12. 1) but the loss is not proportional and is deemed an externality. In a bet, the loss is explicit and contracted between two parties, therefore it is gambling Islamically. When Walmart decides to open a new store, it isn't betting against the local stores, in fact due to agglomeration it is expected some local stores could even see an increase in customers. 2) speculation in Islam is halal.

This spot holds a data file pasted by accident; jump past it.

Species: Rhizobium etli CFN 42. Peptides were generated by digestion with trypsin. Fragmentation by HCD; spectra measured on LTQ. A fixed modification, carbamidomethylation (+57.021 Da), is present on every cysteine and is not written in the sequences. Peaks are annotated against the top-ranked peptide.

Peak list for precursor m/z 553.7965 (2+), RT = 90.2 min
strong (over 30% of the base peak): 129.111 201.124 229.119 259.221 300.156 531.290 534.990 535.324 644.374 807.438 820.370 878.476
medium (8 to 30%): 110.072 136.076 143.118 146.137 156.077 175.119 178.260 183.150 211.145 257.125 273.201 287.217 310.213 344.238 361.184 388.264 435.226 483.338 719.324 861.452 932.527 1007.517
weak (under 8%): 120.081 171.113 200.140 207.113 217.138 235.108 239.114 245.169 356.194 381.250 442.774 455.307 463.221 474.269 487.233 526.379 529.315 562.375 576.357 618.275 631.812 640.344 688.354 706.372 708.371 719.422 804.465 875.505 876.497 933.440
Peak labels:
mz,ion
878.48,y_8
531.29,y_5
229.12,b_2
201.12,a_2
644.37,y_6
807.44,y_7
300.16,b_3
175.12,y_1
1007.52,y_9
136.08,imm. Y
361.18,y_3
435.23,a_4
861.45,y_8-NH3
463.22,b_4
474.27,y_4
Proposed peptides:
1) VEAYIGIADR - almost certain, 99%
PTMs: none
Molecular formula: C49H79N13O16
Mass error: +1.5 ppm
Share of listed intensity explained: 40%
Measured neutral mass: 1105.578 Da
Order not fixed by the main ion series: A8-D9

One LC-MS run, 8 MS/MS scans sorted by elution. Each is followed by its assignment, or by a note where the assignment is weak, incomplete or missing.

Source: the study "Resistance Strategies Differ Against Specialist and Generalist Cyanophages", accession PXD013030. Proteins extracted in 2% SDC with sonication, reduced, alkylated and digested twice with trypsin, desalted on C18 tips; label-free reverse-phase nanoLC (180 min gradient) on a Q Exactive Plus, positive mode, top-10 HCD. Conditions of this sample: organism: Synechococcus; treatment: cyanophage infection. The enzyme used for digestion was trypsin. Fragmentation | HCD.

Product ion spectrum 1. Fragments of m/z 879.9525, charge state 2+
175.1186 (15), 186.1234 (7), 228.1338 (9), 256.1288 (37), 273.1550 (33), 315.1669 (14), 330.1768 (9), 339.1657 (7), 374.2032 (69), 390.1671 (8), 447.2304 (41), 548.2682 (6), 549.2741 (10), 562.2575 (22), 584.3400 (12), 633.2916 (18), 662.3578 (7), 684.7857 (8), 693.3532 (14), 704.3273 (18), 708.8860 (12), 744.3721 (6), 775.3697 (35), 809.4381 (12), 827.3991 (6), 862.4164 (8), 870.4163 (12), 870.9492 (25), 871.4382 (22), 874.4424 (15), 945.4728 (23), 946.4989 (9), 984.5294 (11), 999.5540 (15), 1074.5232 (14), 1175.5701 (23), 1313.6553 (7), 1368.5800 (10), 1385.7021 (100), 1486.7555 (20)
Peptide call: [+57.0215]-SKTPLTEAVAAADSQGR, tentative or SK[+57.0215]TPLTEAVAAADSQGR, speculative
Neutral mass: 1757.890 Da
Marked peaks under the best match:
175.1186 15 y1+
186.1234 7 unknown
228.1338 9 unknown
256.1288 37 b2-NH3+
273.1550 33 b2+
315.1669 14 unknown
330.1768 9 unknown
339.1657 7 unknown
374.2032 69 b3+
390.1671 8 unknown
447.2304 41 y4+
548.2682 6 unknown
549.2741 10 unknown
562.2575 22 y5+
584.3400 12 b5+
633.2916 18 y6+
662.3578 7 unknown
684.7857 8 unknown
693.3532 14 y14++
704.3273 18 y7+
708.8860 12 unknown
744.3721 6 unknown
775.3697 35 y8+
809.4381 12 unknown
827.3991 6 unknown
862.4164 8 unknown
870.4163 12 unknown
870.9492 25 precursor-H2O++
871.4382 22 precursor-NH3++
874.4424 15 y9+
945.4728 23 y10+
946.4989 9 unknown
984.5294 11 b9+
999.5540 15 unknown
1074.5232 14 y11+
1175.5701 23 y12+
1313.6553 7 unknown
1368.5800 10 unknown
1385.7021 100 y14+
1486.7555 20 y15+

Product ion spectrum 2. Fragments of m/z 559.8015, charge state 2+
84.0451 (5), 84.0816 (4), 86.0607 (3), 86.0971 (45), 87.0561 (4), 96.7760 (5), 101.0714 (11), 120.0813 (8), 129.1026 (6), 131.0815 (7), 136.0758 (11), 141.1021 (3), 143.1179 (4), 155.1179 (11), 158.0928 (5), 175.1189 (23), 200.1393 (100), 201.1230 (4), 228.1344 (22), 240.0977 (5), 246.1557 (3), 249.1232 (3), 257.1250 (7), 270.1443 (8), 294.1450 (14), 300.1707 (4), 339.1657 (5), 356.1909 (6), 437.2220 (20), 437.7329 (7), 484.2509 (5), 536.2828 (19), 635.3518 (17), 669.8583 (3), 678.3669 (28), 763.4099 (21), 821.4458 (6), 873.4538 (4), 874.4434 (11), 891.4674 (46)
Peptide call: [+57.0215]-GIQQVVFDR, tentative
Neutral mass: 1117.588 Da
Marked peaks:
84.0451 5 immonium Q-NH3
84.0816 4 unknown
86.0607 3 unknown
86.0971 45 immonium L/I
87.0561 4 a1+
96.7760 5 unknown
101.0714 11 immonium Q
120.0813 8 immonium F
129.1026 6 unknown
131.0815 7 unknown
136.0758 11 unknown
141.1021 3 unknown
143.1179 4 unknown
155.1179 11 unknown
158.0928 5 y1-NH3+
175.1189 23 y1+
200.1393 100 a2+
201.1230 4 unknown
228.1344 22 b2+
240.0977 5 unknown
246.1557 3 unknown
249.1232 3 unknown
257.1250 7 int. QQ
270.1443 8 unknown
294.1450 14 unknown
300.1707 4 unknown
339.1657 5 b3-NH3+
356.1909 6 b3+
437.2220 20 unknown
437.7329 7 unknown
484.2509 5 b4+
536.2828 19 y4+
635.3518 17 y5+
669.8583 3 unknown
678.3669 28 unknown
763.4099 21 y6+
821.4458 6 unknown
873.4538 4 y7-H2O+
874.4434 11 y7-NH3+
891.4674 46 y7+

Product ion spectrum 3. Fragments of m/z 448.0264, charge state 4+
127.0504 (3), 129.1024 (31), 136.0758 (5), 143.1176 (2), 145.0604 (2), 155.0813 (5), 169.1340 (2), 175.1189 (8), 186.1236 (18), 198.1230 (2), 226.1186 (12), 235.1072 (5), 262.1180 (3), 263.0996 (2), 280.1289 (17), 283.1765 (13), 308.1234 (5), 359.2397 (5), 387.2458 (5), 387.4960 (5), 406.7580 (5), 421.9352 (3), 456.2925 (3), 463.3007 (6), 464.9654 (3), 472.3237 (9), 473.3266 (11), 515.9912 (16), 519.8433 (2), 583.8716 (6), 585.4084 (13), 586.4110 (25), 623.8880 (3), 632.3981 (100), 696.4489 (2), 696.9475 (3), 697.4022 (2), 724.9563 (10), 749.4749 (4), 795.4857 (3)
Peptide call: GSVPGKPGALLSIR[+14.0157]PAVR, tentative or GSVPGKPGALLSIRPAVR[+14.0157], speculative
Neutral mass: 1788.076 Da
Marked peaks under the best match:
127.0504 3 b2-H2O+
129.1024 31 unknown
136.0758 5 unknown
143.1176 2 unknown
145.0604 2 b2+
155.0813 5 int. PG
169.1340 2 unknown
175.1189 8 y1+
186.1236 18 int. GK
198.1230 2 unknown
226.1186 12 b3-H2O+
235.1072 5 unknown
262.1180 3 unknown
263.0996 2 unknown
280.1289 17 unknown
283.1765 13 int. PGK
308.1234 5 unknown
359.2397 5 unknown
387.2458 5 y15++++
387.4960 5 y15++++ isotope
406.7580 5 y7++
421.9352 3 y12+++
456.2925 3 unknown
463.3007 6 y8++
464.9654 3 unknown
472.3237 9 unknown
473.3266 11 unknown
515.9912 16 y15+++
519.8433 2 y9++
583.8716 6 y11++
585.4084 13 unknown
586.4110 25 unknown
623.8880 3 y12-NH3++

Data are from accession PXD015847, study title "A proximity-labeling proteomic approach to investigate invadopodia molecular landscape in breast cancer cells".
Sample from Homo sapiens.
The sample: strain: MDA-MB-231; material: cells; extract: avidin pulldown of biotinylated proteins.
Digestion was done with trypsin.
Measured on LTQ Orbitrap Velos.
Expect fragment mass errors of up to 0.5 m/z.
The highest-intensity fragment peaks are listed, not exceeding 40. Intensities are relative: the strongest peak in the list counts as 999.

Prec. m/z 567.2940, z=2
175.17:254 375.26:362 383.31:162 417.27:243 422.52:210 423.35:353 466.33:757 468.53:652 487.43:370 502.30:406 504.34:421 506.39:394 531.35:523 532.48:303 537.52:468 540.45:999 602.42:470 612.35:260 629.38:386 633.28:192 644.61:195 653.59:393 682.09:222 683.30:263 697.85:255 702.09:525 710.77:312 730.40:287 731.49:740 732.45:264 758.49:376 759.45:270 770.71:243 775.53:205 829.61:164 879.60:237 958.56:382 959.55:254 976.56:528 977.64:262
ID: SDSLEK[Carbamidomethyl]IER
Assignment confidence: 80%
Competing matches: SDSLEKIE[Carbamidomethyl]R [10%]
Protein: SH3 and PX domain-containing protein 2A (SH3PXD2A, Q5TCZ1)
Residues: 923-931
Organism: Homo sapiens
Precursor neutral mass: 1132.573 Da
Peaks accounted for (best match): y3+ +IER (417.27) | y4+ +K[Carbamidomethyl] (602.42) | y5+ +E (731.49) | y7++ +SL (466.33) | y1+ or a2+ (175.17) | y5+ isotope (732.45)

13. If there is a counterparty (i.e. there is a losing side and a winning side) it is haram. Otherwise it is just speculation. Technically speaking, in the case of a 70%-30% chance random walk, the cost of participation would increase on the more biased side and decrease on the losing side as the market wouldn't allow an arbitrage to exist.